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What is Social Anxiety Disorder?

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What is Social Anxiety Disorder?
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Social anxiety disorder, also known as social phobia, is characterized by a constant fear of social interactions and a feeling of shyness or embarrassment without apparent reason. Those who have this condition are usually worried about being judged negatively by others, and this prompts them to avoid social situations entirely. When interaction with others can’t be avoided, they become anxious and uneasy. This uneasiness can manifest itself through physical symptoms such as trembling, sweating and blushing.

Social anxiety disorder is similar to performance anxiety (stage fright), but can be much more extreme. It is one of the most common psychiatric disorders. Affected individuals have a general fear of facing the public and are typically bothered by the presence of others. They fear loss of privacy and lack confidence when dealing with others. In more serious cases, individuals will go out of their way to avoid social situations due to a fear of public embarrassment.

Everyone has experienced some level of social anxiety and it can sometimes be difficult to distinguish between a “normal” case and something more serious. However, when an individual begins to avoid all social relationships because of their anxiety, and their physiological discomfort results in severe distress, it’s obvious that something is amiss. Close friends and family are among the first to recognize this, since they have a better understanding of an individual’s life, circumstances and usual behaviors.

Social anxiety disorder typically begins at a young age. Affected children may have few friends and keep a low profile to avoid drawing attention that may result in embarrassing situations. They will do whatever they can to avoid social interactions and live in constant fear of the judgment of their peers.

What Causes Social Anxiety Disorder?

Although there are many assumptions about social anxiety disorder, no single cause for it has been identified. Research has suggested that social anxiety disorder can be passed from one generation to the next, but no specific genes have been tied to the condition. Some researchers point to early childhood and adolescent experiences that may leave the individual traumatized to the extent that they develop an irrational fear of social interaction. It can also be apparent from early interactions with the surrounding environment.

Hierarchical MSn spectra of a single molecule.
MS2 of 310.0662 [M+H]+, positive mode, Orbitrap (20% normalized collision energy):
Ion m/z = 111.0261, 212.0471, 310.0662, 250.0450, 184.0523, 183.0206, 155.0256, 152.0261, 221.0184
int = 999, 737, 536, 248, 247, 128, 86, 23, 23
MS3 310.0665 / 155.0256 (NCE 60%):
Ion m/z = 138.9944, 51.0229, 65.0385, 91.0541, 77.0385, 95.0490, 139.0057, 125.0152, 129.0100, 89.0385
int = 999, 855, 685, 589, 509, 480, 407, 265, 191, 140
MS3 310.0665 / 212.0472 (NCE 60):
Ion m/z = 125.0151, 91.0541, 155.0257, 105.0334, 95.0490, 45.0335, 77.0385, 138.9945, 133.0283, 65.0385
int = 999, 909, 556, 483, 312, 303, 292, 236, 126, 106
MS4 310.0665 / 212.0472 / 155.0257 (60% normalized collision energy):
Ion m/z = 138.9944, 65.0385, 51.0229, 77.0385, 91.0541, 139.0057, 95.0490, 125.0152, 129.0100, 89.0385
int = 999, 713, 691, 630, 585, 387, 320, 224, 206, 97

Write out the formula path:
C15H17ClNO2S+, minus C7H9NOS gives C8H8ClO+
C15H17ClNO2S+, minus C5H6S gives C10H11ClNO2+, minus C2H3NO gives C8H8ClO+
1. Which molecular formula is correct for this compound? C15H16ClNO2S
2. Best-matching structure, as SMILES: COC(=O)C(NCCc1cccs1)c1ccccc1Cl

Much of the research being conducted on social anxiety disorder involves studying animals, many of which are known to fear humans. This is particularly true with regard to outsiders that stare at them. Staring is considered a threatening behavior in the animal kingdom, and eye contact is generally avoided. This is also true of humans with social anxiety. In fact, human babies have also been known to fear newcomers until they are about 7 months old, after which they become accustomed to seeing new faces.

Another possibility involves the nature and composition of the brain. The brain is in charge of thoughts, actions and physiological functions. Anxiety is typically relieved by medications that adjust the brain’s chemical balance. There are specific elements in the brain that control reactions to anxiety; individuals with social anxiety disorder may have problems operating some of those regions.

Treatments for Social Anxiety Disorder

Medication and psychotherapy are the two most common types of treatment for social anxiety disorder.


People in therapy will learn how to change their attitude and thoughts about themselves, and gain confidence in social situations. The most common type of counseling is Cognitive Behavioral Therapy (CBT).


There are several types of medication used to treat social anxiety disorder. If you feel you would benefit from this kind of treatment, speak to doctor or mental health provider—they will be able to advise you on the most appropriate medication for your needs.

It is important to note that it can take a while for treatments, both therapy and medication, to take effect. We therefore advise you maintain contact with your doctor and attend regular treatment sessions to see results.

Self-Help Strategies

While treatment for social anxiety disorder involves medical experts or qualified psychotherapists, there is much you can do to help the condition:

  • Make sure you get adequate sleep
  • Limit or avoid caffeine
  • Eat a healthy and balanced diet, focusing on nutrient-dense foods
  • Exercise on a regular basis—even a gentle walk every day can help
  • Reach out to close friends and family, speaking about your issues will help you overcome your fear of social interaction

Where all this research will lead remains unclear. It’s possible that social anxiety may be the result of several factors working simultaneously in a person’s life. If you suspect that you may suffer from this disorder, the best course of action is to see your doctor. You may think your symptoms aren’t bad enough to justify getting help, but it’s best to tackle this problem before it begins to affect your quality of life and your ability to function in the world.